Is it time to challenge the conventional wisdom about alien or exotic species? Not surprisingly, a growing number of biologists are questioning whether aliens are truly detrimental to ecosystems and whether pristine ecosystems actually exist.
Fred Pearce, a freelance author and journalist based in the United Kingdom (U.K.) and environmental consultant for New Scientist magazine, asks, “Are our ideas about what we label as pristine nature faulty?”
Pearce reminds us that, “The good news is that nature emerges as resilient and adaptable, able to bounce back from the worst we can throw at it.”
The general public has been indoctrinated to believe that non-native species are inherently bad and when they show up in an ecosystem they must be removed regardless of the costs of doing so.
Mark A. Davis, chair of the biology department at Manchester College in St. Paul, Minnesota and author of a book titled Invasion Biology, holds the view that we should learn to love most exotic species because they are here to stay and many of them do no harm. In fact, an exotic species that truly fits the definition of an exotic or an alien species is the honeybee.
British settlers brought bees with them in the early 1600s for the honey and the wax they produced. No one questioned their first entry to North America or the regular arrival of new stock to replace those that have died in vast numbers, probably because of pesticides.
Davis states that the belief that the spread of exotic species will drive native species to extinction rarely happens except in insular environments such as lake ecosystems or islands. He claims that the opposite occurs–that the introduction of an exotic species adds to species richness in an ecosystem.
Does the presence of exotics signify a “degraded” ecosystem? Davis claims that there is no such thing as a healthy ecosystem or a sick ecosystem. Ecosystems are just where we find them and they have no particular goal or purpose. “They’re just the species and the physical and chemical processes taking place.”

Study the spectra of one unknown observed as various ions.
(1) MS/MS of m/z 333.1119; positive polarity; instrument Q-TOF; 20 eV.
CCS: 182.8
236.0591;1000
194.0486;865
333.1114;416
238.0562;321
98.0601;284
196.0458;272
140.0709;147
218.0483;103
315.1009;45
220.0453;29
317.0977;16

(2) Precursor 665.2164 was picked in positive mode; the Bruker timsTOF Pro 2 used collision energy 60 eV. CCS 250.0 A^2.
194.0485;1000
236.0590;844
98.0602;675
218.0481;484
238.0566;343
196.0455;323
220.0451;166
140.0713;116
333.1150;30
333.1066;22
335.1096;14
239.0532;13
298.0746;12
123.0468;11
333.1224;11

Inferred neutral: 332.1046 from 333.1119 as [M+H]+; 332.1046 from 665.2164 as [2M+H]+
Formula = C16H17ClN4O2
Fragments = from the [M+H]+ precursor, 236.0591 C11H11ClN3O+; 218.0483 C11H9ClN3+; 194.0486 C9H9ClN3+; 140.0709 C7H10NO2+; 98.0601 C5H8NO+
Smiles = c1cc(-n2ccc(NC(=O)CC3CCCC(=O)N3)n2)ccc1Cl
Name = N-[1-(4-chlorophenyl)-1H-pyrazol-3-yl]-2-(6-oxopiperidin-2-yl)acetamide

The late Stephen Jay Gould, evolutionary biologist, scientist, professor at Harvard University, and author argued that the movement of species around the world should be seen as part of the evolutionary process rather than a destructive force. In 1998, Gould claimed that the discussion of native plants “encompasses a remarkable mixture of sound biology, invalid ideas, false extensions, ethical implications and political usages.”
Dov Sax, biologist in the Department of Evolutionary Biology at Brown University, Providence Rhode Island, believes that the human population will be unable to control the exotics that reach ecosystems everywhere through global trade and travel.
Sax suggests that our future landscapes and waterscapes will be home to “novel ecosystems.” agglomerations of species that have never been seen before.
The human population likes to think that nature was pristine and untouched until a couple hundred years ago, but that idea has been refuted by Erle Ellis, a geographer at the University of Maryland Baltimore County and some colleagues who have calculated that one-fifth of the landscapes around the world were first modified by humans some 5,000 years ago rather than in more recent times, as is the common belief.
Does any of the foregoing information matter to those of us who live in the Boundary region where the management of the watershed is in sharp focus? Is there any better time than the present to examine the way we define healthy ecosystems and what the flora and fauna they contain, if we need to define them at all? Will we change our minds about how ecosystems work?
Now may be a good time to heed the words of Mark Davis: “It’s very important to distinguish harm from change.”